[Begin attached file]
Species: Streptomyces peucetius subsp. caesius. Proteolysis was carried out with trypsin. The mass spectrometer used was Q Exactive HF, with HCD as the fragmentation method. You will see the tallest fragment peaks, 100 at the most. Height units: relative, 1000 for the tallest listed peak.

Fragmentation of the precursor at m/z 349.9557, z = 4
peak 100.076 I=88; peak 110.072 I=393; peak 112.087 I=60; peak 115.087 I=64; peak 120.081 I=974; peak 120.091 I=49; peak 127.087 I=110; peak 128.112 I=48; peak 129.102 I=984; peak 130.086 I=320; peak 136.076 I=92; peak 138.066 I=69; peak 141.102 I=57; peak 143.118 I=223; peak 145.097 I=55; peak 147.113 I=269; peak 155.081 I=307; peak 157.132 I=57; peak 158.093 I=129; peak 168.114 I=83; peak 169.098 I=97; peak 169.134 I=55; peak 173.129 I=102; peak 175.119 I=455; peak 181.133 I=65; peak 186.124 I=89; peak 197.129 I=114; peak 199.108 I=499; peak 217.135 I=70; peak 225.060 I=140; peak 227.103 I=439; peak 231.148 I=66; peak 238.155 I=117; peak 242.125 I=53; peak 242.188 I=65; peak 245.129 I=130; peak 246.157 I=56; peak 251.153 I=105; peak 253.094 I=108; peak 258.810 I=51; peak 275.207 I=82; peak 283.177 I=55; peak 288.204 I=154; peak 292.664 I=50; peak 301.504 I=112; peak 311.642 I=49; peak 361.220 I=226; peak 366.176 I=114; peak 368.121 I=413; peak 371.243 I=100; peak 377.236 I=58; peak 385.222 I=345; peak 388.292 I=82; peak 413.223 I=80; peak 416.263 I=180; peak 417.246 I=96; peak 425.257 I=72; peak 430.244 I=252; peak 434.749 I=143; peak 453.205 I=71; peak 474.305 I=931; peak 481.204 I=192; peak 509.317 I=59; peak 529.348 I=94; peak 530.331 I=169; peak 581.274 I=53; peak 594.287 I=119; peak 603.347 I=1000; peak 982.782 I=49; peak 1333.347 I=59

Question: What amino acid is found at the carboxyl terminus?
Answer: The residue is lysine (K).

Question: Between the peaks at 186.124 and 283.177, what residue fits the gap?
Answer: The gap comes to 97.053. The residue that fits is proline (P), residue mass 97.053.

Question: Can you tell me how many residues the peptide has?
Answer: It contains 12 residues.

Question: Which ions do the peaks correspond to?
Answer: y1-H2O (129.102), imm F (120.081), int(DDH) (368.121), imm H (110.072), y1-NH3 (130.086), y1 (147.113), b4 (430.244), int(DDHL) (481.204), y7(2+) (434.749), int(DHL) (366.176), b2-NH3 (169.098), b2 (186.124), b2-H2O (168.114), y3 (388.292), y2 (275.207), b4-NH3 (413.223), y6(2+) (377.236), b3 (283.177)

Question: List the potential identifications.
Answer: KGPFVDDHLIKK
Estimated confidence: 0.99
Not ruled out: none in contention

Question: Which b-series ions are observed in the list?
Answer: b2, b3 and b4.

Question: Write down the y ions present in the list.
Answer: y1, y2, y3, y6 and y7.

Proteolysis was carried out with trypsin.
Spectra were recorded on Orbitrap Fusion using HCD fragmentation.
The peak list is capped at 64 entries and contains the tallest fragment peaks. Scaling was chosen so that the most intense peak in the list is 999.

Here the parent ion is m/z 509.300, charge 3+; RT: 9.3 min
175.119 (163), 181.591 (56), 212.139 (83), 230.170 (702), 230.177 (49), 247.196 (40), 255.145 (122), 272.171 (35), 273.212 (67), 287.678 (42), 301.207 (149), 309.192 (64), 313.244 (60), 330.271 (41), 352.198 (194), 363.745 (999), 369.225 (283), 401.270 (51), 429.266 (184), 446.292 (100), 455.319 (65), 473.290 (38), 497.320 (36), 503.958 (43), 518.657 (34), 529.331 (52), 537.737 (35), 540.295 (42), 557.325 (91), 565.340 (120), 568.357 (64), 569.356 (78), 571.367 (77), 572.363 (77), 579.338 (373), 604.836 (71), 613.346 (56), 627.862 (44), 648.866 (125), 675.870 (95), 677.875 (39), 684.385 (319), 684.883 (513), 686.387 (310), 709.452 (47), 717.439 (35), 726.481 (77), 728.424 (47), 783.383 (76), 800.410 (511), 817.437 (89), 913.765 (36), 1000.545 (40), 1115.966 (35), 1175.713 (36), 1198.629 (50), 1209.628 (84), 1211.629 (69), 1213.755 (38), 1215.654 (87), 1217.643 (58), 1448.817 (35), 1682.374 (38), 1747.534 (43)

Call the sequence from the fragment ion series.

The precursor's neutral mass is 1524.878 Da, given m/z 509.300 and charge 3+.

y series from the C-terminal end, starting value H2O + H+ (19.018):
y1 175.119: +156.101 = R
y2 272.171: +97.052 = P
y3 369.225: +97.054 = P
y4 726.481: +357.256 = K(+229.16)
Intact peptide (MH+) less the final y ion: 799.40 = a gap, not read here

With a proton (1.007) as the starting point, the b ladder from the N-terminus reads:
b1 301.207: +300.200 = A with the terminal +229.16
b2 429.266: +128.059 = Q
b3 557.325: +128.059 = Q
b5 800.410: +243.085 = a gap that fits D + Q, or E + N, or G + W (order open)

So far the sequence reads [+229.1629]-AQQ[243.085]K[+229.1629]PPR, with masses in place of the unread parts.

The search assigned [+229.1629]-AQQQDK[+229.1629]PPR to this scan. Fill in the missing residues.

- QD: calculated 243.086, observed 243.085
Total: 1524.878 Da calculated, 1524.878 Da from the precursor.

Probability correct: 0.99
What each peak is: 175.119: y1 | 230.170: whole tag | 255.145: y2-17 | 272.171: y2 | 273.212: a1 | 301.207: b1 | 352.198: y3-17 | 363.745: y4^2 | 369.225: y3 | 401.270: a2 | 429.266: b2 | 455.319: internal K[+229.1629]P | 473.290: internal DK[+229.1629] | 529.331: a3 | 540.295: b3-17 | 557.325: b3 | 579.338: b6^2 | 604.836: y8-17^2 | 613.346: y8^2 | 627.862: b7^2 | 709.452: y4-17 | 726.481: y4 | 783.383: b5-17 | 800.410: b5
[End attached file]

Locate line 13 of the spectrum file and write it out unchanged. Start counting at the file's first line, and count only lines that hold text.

Answer: KGPFVDDHLIKK